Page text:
The microprocessor was huge, but the first one (the 4004) slightly predates the time frame of this list as it was released in 1971. The Internet is also off the list because the first operation of its predecessor, the ARPANET, was in 1969.
Skype is a curious choice for this list because it's a software technology, not EE. If we're going to look at software, I'd rank both the original Napster (for its disruption of the music industry) and BitTorrent (as the first hugely deployed peer-to-peer technology) as more disruptive than Skype.
I nominate Sam Lybarger (1909-2000), the Father of the Electronic Hearing Aid. Even while he was in his 80's, he counseled me at the PHAA meetings in the early 1990's on electroacoustics and hearing aid prescriptive methods (he devised the first one all the way back in 1942, that is surprisingly close to the newest formulas!), the bone conduction (inertial) transducer, the telephone coil (all the way back in 1947).
From his obituary in The Hearing Review:
"Among engineers and industry leaders, Lybarger was known as one of the primary individuals responsible for the establishment of modern electroacoustical standards for hearing aids. He was a member of the technical committee that drafted “A Tentative Code for Measurement of Performance for Hearing Aids” in 1940 (published in JASA) and was the chair of the 1953 American Standards Assn. “Z24.14 Method for Measurement of Characteristics of Hearing Aids”—the forerunner of all the ANSI standards that followed. Lybarger chaired the ANSI Standards Hearing Aid Committee for more than three decades, from its inception to 1983. His involvement also included developing ANSI standards for bone conduction aids, as well as international (IEC) standards."
I also nominate Mead Killion, PhD, of Etymotic Research in Elk Grove Village, IL. Over his 40+ year career, first at Knowles and then on at Etymotic, which he founded in 1983, his innovations have helped more people hear better than anyone else on the planet still alive.
Just a few of them are:
• The KEMAR (Knowles Electroacoustic Mannequin for Audiological Research) all the way back in 1972 but used by more and more businesses and researchers every year
• The K-AMP® hearing aid circuit, developed under contract to the VA and released in 1988, was the first wide dynamic range compression (WDRC) hearing aid circuit utilizing the principles set out by Edgar Villchur
• The sensitive microphones and measurement techniques necessary to measure otoacoustic emissions from the cochlea: These are the very faint sounds from the microscopic-sized outer hair cells vibrating in endolymph (yes, THAT faint). Because of this, thousands of newborns are screened every day around the world for hearing loss before they are even sent home, detecting deafness and and triggering audiologic intervention, including hearing aids & cochlear implants;
• Advanced audiologic speech-in-noise test protocols and materials which audiologists can use to weed out all sorts of hearing and neurologic problems for peds, adults and the elderly;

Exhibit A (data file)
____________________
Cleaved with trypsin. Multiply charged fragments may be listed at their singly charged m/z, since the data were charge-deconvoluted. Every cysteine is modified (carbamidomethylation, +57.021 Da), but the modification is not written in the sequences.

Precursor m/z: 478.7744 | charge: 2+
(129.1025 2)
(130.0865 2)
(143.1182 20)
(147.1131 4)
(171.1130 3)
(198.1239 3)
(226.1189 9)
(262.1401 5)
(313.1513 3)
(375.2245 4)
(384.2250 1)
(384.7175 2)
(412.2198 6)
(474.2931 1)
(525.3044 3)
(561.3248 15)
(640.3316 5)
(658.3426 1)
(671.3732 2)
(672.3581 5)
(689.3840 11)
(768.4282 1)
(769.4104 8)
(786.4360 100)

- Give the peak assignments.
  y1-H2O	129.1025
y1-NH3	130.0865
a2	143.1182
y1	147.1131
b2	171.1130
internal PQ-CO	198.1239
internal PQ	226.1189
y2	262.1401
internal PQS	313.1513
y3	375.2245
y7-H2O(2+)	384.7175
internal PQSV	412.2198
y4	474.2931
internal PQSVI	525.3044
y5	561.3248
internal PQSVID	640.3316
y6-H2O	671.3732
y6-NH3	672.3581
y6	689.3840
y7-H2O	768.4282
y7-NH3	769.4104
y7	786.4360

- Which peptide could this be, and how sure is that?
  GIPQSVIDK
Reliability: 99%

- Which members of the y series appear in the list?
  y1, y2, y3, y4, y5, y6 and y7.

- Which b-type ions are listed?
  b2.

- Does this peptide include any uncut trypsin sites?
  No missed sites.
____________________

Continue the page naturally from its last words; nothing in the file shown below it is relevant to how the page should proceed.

• Advanced hearing protection for musicians, and active hearing protection for soldiers, hunters, law enforcement, and others.
Editor, The Hearing Blog
Here is an online biography of Dr Killion.
Note that he is one of the very few people who i a fellow of both the Audio Engineering Society and the Acoustical Society of America
Mead Killion, Ph.D., founded Etymotic Research, Inc. in 1983. Prior to starting ER, he worked for over 20 years for Knowles Electronics, a major electronic component manufacturer, where he designed hearing aid microphones that were so accurate they were also used in recording and broadcast studios. Dr. Killion earned degrees in mathematics from Wabash College and the Illinois Institute of Technology, and completed his doctorate in audiology at Northwestern University. He was awarded an honorary doctor of science (Sc.D.) degree from Wabash College.
Dr. Killion teaches an advanced course in hearing aid electroacoustics at Northwestern and Rush Universities, where he holds adjunct and visiting professorships, respectively. He has directed graduate research at City University of New York Graduate School, where he is an adjunct professor. He has given invited lectures on hearing and hearing aids in 19 countries. Dr. Killion is a Fellow of the Acoustical Society of America and the Audio Engineering Society and has received numerous awards for his contributions to the field of hearing.
There's one name I haven't seen mentioned here yet, but I bet all you 50+ EE's have at one time or other read his articles, built his projects, or perhaps even been inspired by this guy; Don Lancaster.
These are all great responses and suggestions. As Junko mentioned earlier we are looking for gems that have not been unearthed yet. For instance all know that GPS was an inflection point for the way we live play and communicat today. So who is the unsung hero who either at its birth or since then and practicing today, or the genius who is working away in some research lab who will take GPS to the next level--pinpoint a position of a specific person inside a specific house or car? Orwellian, maybe. Possible, probably. So geek, who are you and what can you share?
This is just in via e-mail from Rob Walker, one of the co-founders of LSI Logic:
Fairchild ASIC of the 60’s and 70’s. Invented the gate array, standard cell, VLSI testers (Sentry series) and integrated CAD system. See interviews of me, Jim Koford, Jim Downey and Harold Vitale in Stanford’s Silicon Genesis oral histories.